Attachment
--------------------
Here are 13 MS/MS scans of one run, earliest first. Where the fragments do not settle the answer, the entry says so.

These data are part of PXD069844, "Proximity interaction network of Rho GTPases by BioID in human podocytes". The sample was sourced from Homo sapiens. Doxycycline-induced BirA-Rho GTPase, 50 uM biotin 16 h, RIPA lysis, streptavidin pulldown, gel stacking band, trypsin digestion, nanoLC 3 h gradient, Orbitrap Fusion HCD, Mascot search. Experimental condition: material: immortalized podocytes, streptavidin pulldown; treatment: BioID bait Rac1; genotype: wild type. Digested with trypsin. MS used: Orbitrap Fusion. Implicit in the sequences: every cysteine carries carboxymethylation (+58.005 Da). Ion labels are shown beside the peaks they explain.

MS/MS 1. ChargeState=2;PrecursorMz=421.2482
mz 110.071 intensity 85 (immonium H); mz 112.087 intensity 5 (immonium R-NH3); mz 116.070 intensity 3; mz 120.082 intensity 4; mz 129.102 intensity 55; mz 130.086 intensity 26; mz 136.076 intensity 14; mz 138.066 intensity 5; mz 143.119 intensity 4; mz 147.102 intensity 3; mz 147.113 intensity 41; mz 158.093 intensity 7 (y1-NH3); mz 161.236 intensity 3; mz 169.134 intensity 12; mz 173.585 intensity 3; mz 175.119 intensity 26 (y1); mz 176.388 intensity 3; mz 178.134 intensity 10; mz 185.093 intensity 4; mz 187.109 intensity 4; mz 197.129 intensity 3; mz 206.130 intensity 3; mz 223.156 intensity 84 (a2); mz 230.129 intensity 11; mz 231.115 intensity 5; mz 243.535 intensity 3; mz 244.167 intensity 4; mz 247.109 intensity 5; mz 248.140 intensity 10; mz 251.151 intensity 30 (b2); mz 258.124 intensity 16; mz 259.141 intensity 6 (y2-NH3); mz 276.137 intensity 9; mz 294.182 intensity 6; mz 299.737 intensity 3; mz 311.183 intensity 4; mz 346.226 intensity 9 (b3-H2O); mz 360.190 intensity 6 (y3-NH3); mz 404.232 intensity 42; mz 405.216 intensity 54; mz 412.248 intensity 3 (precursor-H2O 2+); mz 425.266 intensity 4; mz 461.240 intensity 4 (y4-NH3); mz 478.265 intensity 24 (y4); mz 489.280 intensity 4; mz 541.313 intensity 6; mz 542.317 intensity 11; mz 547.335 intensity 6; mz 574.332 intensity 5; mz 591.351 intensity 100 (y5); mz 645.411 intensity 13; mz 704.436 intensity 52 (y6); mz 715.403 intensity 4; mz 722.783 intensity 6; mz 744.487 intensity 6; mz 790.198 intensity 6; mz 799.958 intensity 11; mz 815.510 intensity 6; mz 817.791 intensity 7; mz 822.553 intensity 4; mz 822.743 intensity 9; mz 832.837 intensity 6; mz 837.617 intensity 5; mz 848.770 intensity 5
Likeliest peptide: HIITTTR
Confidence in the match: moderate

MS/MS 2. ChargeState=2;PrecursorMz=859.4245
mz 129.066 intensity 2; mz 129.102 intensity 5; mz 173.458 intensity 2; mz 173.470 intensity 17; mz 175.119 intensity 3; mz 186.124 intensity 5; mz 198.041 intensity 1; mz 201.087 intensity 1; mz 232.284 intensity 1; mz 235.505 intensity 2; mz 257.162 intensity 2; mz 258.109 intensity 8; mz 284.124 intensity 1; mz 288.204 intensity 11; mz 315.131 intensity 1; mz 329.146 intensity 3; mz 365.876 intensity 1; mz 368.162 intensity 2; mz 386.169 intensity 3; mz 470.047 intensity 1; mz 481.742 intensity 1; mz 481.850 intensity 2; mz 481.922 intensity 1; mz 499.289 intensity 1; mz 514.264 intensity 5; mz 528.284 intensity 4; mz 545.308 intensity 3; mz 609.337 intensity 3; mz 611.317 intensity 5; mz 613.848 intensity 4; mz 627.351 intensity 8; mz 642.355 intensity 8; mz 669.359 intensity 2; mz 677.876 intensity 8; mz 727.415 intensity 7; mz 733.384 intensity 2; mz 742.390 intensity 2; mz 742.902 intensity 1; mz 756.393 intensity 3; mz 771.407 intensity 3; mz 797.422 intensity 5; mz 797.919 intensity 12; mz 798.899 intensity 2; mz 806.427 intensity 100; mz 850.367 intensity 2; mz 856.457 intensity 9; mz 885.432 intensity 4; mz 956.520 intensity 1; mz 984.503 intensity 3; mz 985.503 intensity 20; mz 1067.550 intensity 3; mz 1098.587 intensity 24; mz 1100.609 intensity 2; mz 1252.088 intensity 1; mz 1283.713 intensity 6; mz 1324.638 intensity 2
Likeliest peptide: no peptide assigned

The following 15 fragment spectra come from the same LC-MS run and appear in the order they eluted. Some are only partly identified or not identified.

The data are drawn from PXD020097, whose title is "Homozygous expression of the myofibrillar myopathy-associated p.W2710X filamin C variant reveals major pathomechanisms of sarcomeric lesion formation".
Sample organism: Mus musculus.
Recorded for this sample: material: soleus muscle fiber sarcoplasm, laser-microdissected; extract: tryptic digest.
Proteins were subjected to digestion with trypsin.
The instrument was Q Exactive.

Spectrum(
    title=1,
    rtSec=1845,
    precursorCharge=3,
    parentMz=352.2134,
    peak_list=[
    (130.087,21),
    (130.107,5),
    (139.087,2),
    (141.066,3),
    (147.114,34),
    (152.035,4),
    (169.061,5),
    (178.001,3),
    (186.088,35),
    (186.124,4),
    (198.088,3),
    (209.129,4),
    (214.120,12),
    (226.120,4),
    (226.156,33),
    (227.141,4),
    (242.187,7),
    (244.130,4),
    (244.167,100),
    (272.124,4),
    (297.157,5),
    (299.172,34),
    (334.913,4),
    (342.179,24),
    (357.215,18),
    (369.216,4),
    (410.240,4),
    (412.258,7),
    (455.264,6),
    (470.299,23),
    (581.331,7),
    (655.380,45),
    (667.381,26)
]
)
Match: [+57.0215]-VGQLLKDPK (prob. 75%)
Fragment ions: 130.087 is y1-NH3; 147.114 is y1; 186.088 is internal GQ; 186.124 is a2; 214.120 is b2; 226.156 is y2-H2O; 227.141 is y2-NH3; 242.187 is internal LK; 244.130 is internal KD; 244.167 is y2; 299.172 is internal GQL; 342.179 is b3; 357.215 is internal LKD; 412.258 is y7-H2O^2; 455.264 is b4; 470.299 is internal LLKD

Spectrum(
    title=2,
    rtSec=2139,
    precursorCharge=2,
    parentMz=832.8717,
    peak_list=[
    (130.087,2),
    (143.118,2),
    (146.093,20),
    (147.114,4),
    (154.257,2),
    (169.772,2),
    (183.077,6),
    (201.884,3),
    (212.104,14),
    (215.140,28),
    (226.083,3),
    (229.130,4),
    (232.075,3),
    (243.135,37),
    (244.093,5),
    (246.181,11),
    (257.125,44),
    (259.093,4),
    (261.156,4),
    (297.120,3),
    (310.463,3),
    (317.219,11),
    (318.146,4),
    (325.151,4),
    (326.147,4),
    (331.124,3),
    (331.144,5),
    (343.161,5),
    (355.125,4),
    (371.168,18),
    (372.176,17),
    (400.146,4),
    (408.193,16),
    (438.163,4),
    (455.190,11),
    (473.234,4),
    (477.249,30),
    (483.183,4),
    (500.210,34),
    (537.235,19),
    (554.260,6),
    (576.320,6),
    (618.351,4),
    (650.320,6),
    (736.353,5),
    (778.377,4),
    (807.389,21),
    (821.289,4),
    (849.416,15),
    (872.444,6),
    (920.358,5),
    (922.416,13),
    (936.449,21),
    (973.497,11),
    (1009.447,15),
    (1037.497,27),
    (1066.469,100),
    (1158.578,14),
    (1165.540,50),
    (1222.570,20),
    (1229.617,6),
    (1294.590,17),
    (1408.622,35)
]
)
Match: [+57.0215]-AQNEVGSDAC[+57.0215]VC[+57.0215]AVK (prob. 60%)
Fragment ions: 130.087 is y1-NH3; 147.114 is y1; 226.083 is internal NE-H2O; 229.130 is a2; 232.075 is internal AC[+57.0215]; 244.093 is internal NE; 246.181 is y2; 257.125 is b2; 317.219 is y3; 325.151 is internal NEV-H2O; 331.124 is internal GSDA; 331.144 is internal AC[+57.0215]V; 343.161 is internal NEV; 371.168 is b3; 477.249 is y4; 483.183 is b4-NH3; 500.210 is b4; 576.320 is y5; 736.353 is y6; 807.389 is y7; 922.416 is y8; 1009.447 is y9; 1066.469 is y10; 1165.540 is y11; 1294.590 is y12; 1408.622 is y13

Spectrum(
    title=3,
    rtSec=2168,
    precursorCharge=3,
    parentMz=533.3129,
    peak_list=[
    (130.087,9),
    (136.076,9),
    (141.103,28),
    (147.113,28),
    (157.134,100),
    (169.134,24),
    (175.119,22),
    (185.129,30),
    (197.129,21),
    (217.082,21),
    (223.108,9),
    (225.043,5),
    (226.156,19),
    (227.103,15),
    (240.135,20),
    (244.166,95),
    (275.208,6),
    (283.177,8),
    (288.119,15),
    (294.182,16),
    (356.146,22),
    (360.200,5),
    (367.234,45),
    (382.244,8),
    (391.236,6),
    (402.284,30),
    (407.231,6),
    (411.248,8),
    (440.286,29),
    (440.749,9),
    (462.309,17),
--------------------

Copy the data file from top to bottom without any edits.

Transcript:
Here are 13 MS/MS scans of one run, earliest first. Where the fragments do not settle the answer, the entry says so.

These data are part of PXD069844, "Proximity interaction network of Rho GTPases by BioID in human podocytes". The sample was sourced from Homo sapiens. Doxycycline-induced BirA-Rho GTPase, 50 uM biotin 16 h, RIPA lysis, streptavidin pulldown, gel stacking band, trypsin digestion, nanoLC 3 h gradient, Orbitrap Fusion HCD, Mascot search. Experimental condition: material: immortalized podocytes, streptavidin pulldown; treatment: BioID bait Rac1; genotype: wild type. Digested with trypsin. MS used: Orbitrap Fusion. Implicit in the sequences: every cysteine carries carboxymethylation (+58.005 Da). Ion labels are shown beside the peaks they explain.

MS/MS 1. ChargeState=2;PrecursorMz=421.2482
mz 110.071 intensity 85 (immonium H); mz 112.087 intensity 5 (immonium R-NH3); mz 116.070 intensity 3; mz 120.082 intensity 4; mz 129.102 intensity 55; mz 130.086 intensity 26; mz 136.076 intensity 14; mz 138.066 intensity 5; mz 143.119 intensity 4; mz 147.102 intensity 3; mz 147.113 intensity 41; mz 158.093 intensity 7 (y1-NH3); mz 161.236 intensity 3; mz 169.134 intensity 12; mz 173.585 intensity 3; mz 175.119 intensity 26 (y1); mz 176.388 intensity 3; mz 178.134 intensity 10; mz 185.093 intensity 4; mz 187.109 intensity 4; mz 197.129 intensity 3; mz 206.130 intensity 3; mz 223.156 intensity 84 (a2); mz 230.129 intensity 11; mz 231.115 intensity 5; mz 243.535 intensity 3; mz 244.167 intensity 4; mz 247.109 intensity 5; mz 248.140 intensity 10; mz 251.151 intensity 30 (b2); mz 258.124 intensity 16; mz 259.141 intensity 6 (y2-NH3); mz 276.137 intensity 9; mz 294.182 intensity 6; mz 299.737 intensity 3; mz 311.183 intensity 4; mz 346.226 intensity 9 (b3-H2O); mz 360.190 intensity 6 (y3-NH3); mz 404.232 intensity 42; mz 405.216 intensity 54; mz 412.248 intensity 3 (precursor-H2O 2+); mz 425.266 intensity 4; mz 461.240 intensity 4 (y4-NH3); mz 478.265 intensity 24 (y4); mz 489.280 intensity 4; mz 541.313 intensity 6; mz 542.317 intensity 11; mz 547.335 intensity 6; mz 574.332 intensity 5; mz 591.351 intensity 100 (y5); mz 645.411 intensity 13; mz 704.436 intensity 52 (y6); mz 715.403 intensity 4; mz 722.783 intensity 6; mz 744.487 intensity 6; mz 790.198 intensity 6; mz 799.958 intensity 11; mz 815.510 intensity 6; mz 817.791 intensity 7; mz 822.553 intensity 4; mz 822.743 intensity 9; mz 832.837 intensity 6; mz 837.617 intensity 5; mz 848.770 intensity 5
Likeliest peptide: HIITTTR
Confidence in the match: moderate

MS/MS 2. ChargeState=2;PrecursorMz=859.4245
mz 129.066 intensity 2; mz 129.102 intensity 5; mz 173.458 intensity 2; mz 173.470 intensity 17; mz 175.119 intensity 3; mz 186.124 intensity 5; mz 198.041 intensity 1; mz 201.087 intensity 1; mz 232.284 intensity 1; mz 235.505 intensity 2; mz 257.162 intensity 2; mz 258.109 intensity 8; mz 284.124 intensity 1; mz 288.204 intensity 11; mz 315.131 intensity 1; mz 329.146 intensity 3; mz 365.876 intensity 1; mz 368.162 intensity 2; mz 386.169 intensity 3; mz 470.047 intensity 1; mz 481.742 intensity 1; mz 481.850 intensity 2; mz 481.922 intensity 1; mz 499.289 intensity 1; mz 514.264 intensity 5; mz 528.284 intensity 4; mz 545.308 intensity 3; mz 609.337 intensity 3; mz 611.317 intensity 5; mz 613.848 intensity 4; mz 627.351 intensity 8; mz 642.355 intensity 8; mz 669.359 intensity 2; mz 677.876 intensity 8; mz 727.415 intensity 7; mz 733.384 intensity 2; mz 742.390 intensity 2; mz 742.902 intensity 1; mz 756.393 intensity 3; mz 771.407 intensity 3; mz 797.422 intensity 5; mz 797.919 intensity 12; mz 798.899 intensity 2; mz 806.427 intensity 100; mz 850.367 intensity 2; mz 856.457 intensity 9; mz 885.432 intensity 4; mz 956.520 intensity 1; mz 984.503 intensity 3; mz 985.503 intensity 20; mz 1067.550 intensity 3; mz 1098.587 intensity 24; mz 1100.609 intensity 2; mz 1252.088 intensity 1; mz 1283.713 intensity 6; mz 1324.638 intensity 2
Likeliest peptide: no peptide assigned

The following 15 fragment spectra come from the same LC-MS run and appear in the order they eluted. Some are only partly identified or not identified.

The data are drawn from PXD020097, whose title is "Homozygous expression of the myofibrillar myopathy-associated p.W2710X filamin C variant reveals major pathomechanisms of sarcomeric lesion formation".
Sample organism: Mus musculus.
Recorded for this sample: material: soleus muscle fiber sarcoplasm, laser-microdissected; extract: tryptic digest.
Proteins were subjected to digestion with trypsin.
The instrument was Q Exactive.

Spectrum(
    title=1,
    rtSec=1845,
    precursorCharge=3,
    parentMz=352.2134,
    peak_list=[
    (130.087,21),
    (130.107,5),
    (139.087,2),
    (141.066,3),
    (147.114,34),
    (152.035,4),
    (169.061,5),
    (178.001,3),
    (186.088,35),
    (186.124,4),
    (198.088,3),
    (209.129,4),
    (214.120,12),
    (226.120,4),
    (226.156,33),
    (227.141,4),
    (242.187,7),
    (244.130,4),
    (244.167,100),
    (272.124,4),
    (297.157,5),
    (299.172,34),
    (334.913,4),
    (342.179,24),
    (357.215,18),
    (369.216,4),
    (410.240,4),
    (412.258,7),
    (455.264,6),
    (470.299,23),
    (581.331,7),
    (655.380,45),
    (667.381,26)
]
)
Match: [+57.0215]-VGQLLKDPK (prob. 75%)
Fragment ions: 130.087 is y1-NH3; 147.114 is y1; 186.088 is internal GQ; 186.124 is a2; 214.120 is b2; 226.156 is y2-H2O; 227.141 is y2-NH3; 242.187 is internal LK; 244.130 is internal KD; 244.167 is y2; 299.172 is internal GQL; 342.179 is b3; 357.215 is internal LKD; 412.258 is y7-H2O^2; 455.264 is b4; 470.299 is internal LLKD

Spectrum(
    title=2,
    rtSec=2139,
    precursorCharge=2,
    parentMz=832.8717,
    peak_list=[
    (130.087,2),
    (143.118,2),
    (146.093,20),
    (147.114,4),
    (154.257,2),
    (169.772,2),
    (183.077,6),
    (201.884,3),
    (212.104,14),
    (215.140,28),
    (226.083,3),
    (229.130,4),
    (232.075,3),
    (243.135,37),
    (244.093,5),
    (246.181,11),
    (257.125,44),
    (259.093,4),
    (261.156,4),
    (297.120,3),
    (310.463,3),
    (317.219,11),
    (318.146,4),
    (325.151,4),
    (326.147,4),
    (331.124,3),
    (331.144,5),
    (343.161,5),
    (355.125,4),
    (371.168,18),
    (372.176,17),
    (400.146,4),
    (408.193,16),
    (438.163,4),
    (455.190,11),
    (473.234,4),
    (477.249,30),
    (483.183,4),
    (500.210,34),
    (537.235,19),
    (554.260,6),
    (576.320,6),
    (618.351,4),
    (650.320,6),
    (736.353,5),
    (778.377,4),
    (807.389,21),
    (821.289,4),
    (849.416,15),
    (872.444,6),
    (920.358,5),
    (922.416,13),
    (936.449,21),
    (973.497,11),
    (1009.447,15),
    (1037.497,27),
    (1066.469,100),
    (1158.578,14),
    (1165.540,50),
    (1222.570,20),
    (1229.617,6),
    (1294.590,17),
    (1408.622,35)
]
)
Match: [+57.0215]-AQNEVGSDAC[+57.0215]VC[+57.0215]AVK (prob. 60%)
Fragment ions: 130.087 is y1-NH3; 147.114 is y1; 226.083 is internal NE-H2O; 229.130 is a2; 232.075 is internal AC[+57.0215]; 244.093 is internal NE; 246.181 is y2; 257.125 is b2; 317.219 is y3; 325.151 is internal NEV-H2O; 331.124 is internal GSDA; 331.144 is internal AC[+57.0215]V; 343.161 is internal NEV; 371.168 is b3; 477.249 is y4; 483.183 is b4-NH3; 500.210 is b4; 576.320 is y5; 736.353 is y6; 807.389 is y7; 922.416 is y8; 1009.447 is y9; 1066.469 is y10; 1165.540 is y11; 1294.590 is y12; 1408.622 is y13

Spectrum(
    title=3,
    rtSec=2168,
    precursorCharge=3,
    parentMz=533.3129,
    peak_list=[
    (130.087,9),
    (136.076,9),
    (141.103,28),
    (147.113,28),
    (157.134,100),
    (169.134,24),
    (175.119,22),
    (185.129,30),
    (197.129,21),
    (217.082,21),
    (223.108,9),
    (225.043,5),
    (226.156,19),
    (227.103,15),
    (240.135,20),
    (244.166,95),
    (275.208,6),
    (283.177,8),
    (288.119,15),
    (294.182,16),
    (356.146,22),
    (360.200,5),
    (367.234,45),
    (382.244,8),
    (391.236,6),
    (402.284,30),
    (407.231,6),
    (411.248,8),
    (440.286,29),
    (440.749,9),
    (462.309,17),